• Filmmaker and Oscar ceremony producer Gilbert Cates, who directed a quartet of Oscar nominees: Melvyn Douglas and Gene Hackman in I Never Sang for My Father (1970), and Joanne Woodward and Sylvia Sidney in Summer Wishes, Winter Dreams (1973). On TV, Cates directed the groundbreaking coming out drama Consenting Adult (1985), starring Martin Sheen, Marlo Thomas, and Barry Tubb as their masculine, athletic gay son.
  • Two-time Best Supporting Actor Oscar nominee Peter Falk (Murder, Inc., 1960; Pocketful of Miracles, 1961), a sometime John Cassavetes collaborator (Husbands, 1970; A Woman Under the Influence, 1974) who is best remembered as television's unshowered police detective Columbo. Or, for those into arthouse fare, for playing a Columbo-esque angel in Wim Wenders' Wings of Desire (1987).
  • Anna Massey, daughter of actors Raymond Massey and Adrianne Allen, and one of Carl Boehm's victims in Michael Powell's controversial Peeping Tom (1960).
  • Best Supporting Actor Oscar nominee Pete Postlethwaite (In the Name of the Father, 1993), also seen in Bryan Singer's thriller The Usual Suspects (1995) and Christopher Nolan's dreamworld blockbuster Inception (2010).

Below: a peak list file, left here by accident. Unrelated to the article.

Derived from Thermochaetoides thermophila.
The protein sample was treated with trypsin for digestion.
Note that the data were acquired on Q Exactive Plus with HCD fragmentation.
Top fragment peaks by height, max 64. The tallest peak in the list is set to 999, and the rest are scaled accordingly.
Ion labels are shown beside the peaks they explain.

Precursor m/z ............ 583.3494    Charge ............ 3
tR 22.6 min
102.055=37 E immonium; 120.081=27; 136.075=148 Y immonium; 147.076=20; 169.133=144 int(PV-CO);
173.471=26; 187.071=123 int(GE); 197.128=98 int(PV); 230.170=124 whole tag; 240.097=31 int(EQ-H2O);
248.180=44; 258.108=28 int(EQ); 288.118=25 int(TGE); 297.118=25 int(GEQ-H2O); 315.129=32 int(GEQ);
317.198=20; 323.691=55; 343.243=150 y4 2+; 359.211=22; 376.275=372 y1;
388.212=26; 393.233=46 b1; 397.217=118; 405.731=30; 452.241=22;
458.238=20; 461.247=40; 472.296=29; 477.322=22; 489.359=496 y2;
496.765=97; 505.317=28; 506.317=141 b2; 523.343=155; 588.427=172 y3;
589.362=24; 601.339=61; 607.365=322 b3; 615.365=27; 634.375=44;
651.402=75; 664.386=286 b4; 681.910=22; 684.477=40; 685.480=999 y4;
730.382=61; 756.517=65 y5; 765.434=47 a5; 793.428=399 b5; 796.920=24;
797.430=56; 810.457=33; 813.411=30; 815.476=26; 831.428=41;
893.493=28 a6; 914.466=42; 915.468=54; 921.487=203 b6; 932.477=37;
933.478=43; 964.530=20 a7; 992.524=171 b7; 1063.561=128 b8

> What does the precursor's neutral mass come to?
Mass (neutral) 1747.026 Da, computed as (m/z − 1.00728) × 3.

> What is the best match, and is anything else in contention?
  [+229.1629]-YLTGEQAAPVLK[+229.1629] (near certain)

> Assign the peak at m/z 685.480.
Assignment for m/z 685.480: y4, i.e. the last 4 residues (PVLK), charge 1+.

• Hideko Takamine, featured in Seiji Hisamatsu's House of Many Pleasures (1955) and Mikio Naruse's When a Woman Ascends the Stairs (1960).
  • Jeff Conaway, best remembered as the second lead in Randal Kleiser's musical blockbuster Grease (1978), starring John Travolta and Olivia Newton-John, and for the 1980s hit television series Taxi.
  • Tura Satana, of Russ Meyer's cult classic Faster, Pussycat! Kill! Kill! (1965) and Ted V. Mikels' The Astro-Zombies (1968).
  • Neva Patterson, who stoically loses Cary Grant to Deborah Kerr in Leo McCarey's An Affair to Remember (1957).
  • Margaret Field, the leading lady in Edgar G. Ulmer's cult B sci-fier The Man from Planet X (1951), and the mother of Norma Rae and Places in the Heart Oscar winner Sally Field.